SALEM — The Oregon Secretary of State’s Office is on track to receive more complaints this year to the government waste, fraud and abuse hotline than in any of the previous five years.

As of Nov. 10, the agency had received 235 complaints, according to audit manager V. Dale Bond at the Secretary of State’s Audits Division. Employees still have to go back to remove any duplicate complaints, but the highest number of complaints in the last five years was 184 complaints in 2010, according to an email from Bond. The lowest number of complaints during that period was 145 complaints in 2012.

Molly Woon, a spokeswoman for the Secretary of State’s Office, said employees believe the increase in complaints to the hotline might be connected to Gov. Kate Brown’s message to state employees in March, in which the governor asked employees to speak up if they observe problems. Brown included a link to the web page for the government waste, fraud and abuse hotline.

“We think this is at least in part due to the Governor’s introductory email to state employees in March ... and her highlighting the hotline program in her new role,” Woon wrote in an email.

In her message to employees in March, Brown highlighted the response of employees at the state data center who questioned a request from a staffer in former Gov. John Kitzhaber’s office to delete Kitzhaber’s emails.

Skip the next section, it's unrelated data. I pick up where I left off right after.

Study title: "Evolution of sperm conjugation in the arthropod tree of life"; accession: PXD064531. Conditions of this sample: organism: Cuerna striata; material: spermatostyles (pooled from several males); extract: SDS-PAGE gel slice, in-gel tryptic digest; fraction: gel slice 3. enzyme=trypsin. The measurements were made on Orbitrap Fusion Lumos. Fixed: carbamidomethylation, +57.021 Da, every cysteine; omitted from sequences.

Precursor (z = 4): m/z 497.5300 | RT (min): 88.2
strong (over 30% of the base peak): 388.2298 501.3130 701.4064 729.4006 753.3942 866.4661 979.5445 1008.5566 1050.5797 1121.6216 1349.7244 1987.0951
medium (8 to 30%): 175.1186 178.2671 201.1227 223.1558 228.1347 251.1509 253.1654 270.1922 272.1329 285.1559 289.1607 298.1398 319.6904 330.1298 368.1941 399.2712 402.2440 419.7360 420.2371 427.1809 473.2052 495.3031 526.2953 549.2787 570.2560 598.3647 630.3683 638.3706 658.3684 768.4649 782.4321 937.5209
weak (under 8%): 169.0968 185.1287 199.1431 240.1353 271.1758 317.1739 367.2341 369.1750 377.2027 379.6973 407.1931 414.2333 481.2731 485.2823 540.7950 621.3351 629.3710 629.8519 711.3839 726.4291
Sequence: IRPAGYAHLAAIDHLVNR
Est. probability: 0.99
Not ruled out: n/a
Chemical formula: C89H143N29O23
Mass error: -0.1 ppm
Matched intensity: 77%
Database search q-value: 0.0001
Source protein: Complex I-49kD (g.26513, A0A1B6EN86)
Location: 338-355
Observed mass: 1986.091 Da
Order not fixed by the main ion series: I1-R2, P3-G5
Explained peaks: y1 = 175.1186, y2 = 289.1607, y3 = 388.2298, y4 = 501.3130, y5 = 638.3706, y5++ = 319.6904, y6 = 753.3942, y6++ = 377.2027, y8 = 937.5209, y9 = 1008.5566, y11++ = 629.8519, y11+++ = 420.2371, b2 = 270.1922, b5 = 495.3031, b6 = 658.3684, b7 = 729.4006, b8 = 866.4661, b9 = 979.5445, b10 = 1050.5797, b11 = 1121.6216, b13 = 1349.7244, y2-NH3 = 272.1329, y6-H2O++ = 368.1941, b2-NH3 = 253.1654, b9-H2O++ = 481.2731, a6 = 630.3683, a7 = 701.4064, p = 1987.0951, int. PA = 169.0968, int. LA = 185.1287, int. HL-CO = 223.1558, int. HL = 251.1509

“I believe the staff members at (Department of Administrative Services) who were not comfortable with what they believed they were being asked to do by Gov. Kitzhaber’s office responded correctly by notifying their supervisors, and the agency’s decision to suspend further action was appropriate,” Brown wrote. “I appreciate the good judgment these individuals demonstrated as well as the investigative work that is bringing important information regarding these events to light.”

Statistics on the outcomes of the complaints were not available on Wednesday, but they can vary widely depending upon the incident.

For example, a 2014 complaint that Oregon Parks and Recreation Department employees had not properly recorded work absences was referred to the parks department for an internal investigation. The inquiry revealed that two employees specifically identified in the complaint — HR director Tasha Petersen and HR analyst Susan Kirschenmann — had recorded on their timesheets that they worked hours when they were actually out of the office for vacation or sick leave.

Earlier this year, a complaint to the hotline prompted auditors at the Secretary of State’s Office to investigate the Department of Energy’s handling of renewable energy and efficiency tax credits. Auditors ultimately concluded that the Department of Energy never publicized a 2012 decision to allow people to ignore price regulations on the sale of energy tax credits, so few finance firms knew they could negotiate such deals. Brown responded to the findings by calling for a review of the Department of Energy.

“Our hotline team works diligently to triage urgent complaints and concerns, forward calls to other state agencies when appropriate, and investigate cases when necessary,” Woon wrote in an email.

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